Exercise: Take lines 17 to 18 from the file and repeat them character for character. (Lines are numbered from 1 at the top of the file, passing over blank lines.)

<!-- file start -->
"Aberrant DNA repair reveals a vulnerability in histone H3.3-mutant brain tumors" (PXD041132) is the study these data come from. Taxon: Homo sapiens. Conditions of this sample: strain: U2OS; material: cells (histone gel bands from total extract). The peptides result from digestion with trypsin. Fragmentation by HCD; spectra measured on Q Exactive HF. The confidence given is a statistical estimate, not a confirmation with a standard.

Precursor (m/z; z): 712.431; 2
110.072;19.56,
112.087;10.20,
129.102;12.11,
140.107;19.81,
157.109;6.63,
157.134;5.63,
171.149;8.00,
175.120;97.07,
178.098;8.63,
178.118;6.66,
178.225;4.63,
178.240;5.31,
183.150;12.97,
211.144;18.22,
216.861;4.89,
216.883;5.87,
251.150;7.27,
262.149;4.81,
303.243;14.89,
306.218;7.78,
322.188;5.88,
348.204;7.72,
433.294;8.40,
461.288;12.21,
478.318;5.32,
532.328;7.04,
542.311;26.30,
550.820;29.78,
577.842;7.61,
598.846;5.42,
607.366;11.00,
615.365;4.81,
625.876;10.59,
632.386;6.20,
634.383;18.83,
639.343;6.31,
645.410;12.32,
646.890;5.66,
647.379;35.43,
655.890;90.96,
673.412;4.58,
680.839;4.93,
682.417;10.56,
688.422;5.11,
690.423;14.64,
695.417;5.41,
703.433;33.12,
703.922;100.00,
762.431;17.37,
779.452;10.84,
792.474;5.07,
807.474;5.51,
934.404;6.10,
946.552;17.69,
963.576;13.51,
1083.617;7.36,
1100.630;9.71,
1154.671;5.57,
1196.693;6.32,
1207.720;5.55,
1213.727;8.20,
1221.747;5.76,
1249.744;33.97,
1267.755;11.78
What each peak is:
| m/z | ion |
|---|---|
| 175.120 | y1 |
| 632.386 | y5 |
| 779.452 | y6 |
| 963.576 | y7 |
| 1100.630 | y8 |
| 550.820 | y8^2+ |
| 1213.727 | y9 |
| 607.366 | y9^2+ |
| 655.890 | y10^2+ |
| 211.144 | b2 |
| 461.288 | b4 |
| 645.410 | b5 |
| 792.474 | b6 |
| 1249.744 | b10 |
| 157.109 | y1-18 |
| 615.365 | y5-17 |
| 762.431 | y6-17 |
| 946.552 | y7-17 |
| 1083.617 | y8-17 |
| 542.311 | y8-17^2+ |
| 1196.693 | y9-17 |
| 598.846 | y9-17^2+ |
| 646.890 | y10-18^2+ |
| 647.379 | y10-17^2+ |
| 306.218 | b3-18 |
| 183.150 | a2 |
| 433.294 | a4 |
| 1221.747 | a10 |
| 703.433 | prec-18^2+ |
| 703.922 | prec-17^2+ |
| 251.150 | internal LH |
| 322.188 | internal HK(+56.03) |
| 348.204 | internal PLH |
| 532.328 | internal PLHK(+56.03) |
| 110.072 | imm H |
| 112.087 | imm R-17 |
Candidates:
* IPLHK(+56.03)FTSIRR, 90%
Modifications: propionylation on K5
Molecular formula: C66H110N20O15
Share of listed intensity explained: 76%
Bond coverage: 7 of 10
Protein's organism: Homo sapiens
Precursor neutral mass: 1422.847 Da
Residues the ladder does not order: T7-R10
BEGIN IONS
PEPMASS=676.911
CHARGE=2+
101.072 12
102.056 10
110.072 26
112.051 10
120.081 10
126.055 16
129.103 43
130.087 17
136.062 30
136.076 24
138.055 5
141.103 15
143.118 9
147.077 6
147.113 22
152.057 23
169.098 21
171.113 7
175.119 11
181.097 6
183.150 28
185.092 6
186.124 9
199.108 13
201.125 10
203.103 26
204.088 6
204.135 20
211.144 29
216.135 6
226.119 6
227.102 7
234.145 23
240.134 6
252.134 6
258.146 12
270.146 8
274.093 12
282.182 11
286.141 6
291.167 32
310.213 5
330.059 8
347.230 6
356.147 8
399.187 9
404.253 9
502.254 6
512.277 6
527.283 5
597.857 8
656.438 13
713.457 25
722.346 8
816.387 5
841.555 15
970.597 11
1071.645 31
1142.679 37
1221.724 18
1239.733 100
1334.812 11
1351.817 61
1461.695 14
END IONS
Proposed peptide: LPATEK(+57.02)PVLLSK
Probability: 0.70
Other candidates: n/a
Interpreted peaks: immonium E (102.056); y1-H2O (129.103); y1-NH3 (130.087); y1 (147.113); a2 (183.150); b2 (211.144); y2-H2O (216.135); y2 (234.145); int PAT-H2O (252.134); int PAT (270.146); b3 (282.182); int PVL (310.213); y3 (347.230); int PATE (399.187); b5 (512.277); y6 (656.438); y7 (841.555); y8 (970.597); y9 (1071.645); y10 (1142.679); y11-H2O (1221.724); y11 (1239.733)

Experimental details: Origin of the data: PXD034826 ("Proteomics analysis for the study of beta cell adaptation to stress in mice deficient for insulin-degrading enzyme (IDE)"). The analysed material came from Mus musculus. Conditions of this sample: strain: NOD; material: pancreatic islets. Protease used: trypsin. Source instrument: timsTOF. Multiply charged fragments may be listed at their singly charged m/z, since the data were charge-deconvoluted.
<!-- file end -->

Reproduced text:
216.861;4.89,
216.883;5.87,